Planting lemon seeds

  Any special prep , or just bury 'em ? I know that it's not likely a
seed will produce a tree with fruit identical to the fruit they come
from ... but hay , ya never know , might get some decent fruit anyway .
Reply to
Terry Coombs
i don't recall any special way of planting them. are you keeping it in a container?
songbird
Reply to
songbird
On Sun, 28 Jul 2019 07:46:51 -0500, Terry Coombs wrote:
Easy to get to sprout, it'll take years until they might fruit and, yes, the fruit produced is a crap shoot.
Reply to
Boron Elgar
I tried this years ago and got a very attractive lemon tree that lived on my back deck during the warmer months. Never got any fruit, but it sure looked pretty.
I didn't do anything special to start the seed; just stuck it into a four inch pot with seed starting mix. It was on a whim, so I didn't have any special prep materials around in any case.
I kept having to transplant it into a bigger pot almost every year. During the winter months, I had to drag it into my house to winter over. The last year I did this, the poor thing got a powdery mildew like substance on the leaves and finally gave up the ghost.
What are you planning on doing with the lemon plant during the colder months (unless you're in an area that is citrus-friendly)?
Good luck!
Nyssa, who really was proud of that tree, but it was a real PITA to drag that huge pot around after a few years
Reply to
Nyssa
  Yeah , I figure 3-5 years before I'll see fruit - if ever . Hmm , I'm now wondering about the humidity levels here . Very humid summers , which I'm pretty sure isn't a problem . But we heat with wood and the air gets pretty dry in the winter .
Reply to
Terry Coombs
On Sun, 28 Jul 2019 09:35:53 -0400, Nyssa wrote:
I overwinter lots of citrus. Aphids, spider mites, scale, and other afflictions can take hold during hot, dry heating season indoors.
I have found that keeping the plants in the cool of the basement (near a light source, of course) helps them make it through. Yes, you lose some leaves, but the tubbed trees make it.
Reply to
Boron Elgar
My wife has about twenty small, potted citrus trees. We live in Maryland, s o they wouldn't survive winter outdoors. Every fall, I drag them all into t he greenhouse, then drag them out in the spring. A lot of work, but she enj oys growing unusual lime and lemons that you can't get in the stores.
Paul
Reply to
Pavel314
No basements around these parts because of the high water table. It's basically swampland that's been filled in a bit.
My thermostat in the winter is set at 65F, so too much heat isn't a problem, but dampness can be at times. That and not enough light coming in where I parked the lemon put.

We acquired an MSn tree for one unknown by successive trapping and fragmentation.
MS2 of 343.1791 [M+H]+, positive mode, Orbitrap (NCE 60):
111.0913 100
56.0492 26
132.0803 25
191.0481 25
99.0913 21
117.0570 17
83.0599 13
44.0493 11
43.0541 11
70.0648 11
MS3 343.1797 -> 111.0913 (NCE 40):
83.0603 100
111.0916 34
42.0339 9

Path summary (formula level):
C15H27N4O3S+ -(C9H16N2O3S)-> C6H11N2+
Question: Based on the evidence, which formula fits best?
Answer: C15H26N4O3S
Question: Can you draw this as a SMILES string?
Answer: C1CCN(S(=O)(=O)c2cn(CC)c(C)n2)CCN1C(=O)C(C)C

It lost leaves every winter, but always managed to come back once spring came and I could move it outside again. Until that last winter when it was a combination of lost leaves AND the residual mildew on the stems.
It was such a pretty tree. :(
Nyssa, who now has a big mutant tomato plant in the same spot on the deck, but that lemon tree was much nicer
Reply to
Nyssa
  Luckily I do have a cellar - and a grow light I can plug in down there . Hmm , I'll need a timer , and probably something smaller than a 4' fluorescent fixture unless I want to put some other plants down there too .  It tends to be in the low 50's down there in winter , and more humid than the living space . On the other hand , what level of humidity will they tolerate ? We try for minimum 50% RH though at times it gets a little lower . Other than my spider plants , the house plants don't seem to mind . One thing we don't worry about is condensation !
Reply to
Terry Coombs
...
there is a guy who used to grow lemon trees in the mountains of Germany of all places. he used strategically placed rocks to absorb and reflect light along with ponds too (which can reflect light and help capture heat). i found that very amazing.
also there is some guy in a northern state who uses ground heat storage to grow citrus in underground bermed greenhouses.
not that this says much about your particular area other than it is more likely possible given you are much further south than either of them... :)
songbird
Reply to
songbird
I did an orange years ago and got a tree with thorns and no blossoms or fruit. I don't know if they might be hybrid seeds that do not give the same plant. Maybe an internet search will give guidance.
Reply to
Frank
If nothing else you may end up with root stock that you can graft a known citrus on to.
20 odd years ago I planted grafted mandarins, which promptly died, however the root stocks flourished and I now have 2 of the most vicious lemon trees, with upto 3 inch thorns and no matter now severe I prune them they up and grow again the next year and always bear fruit
Mike
Reply to
Bloke Down The Pub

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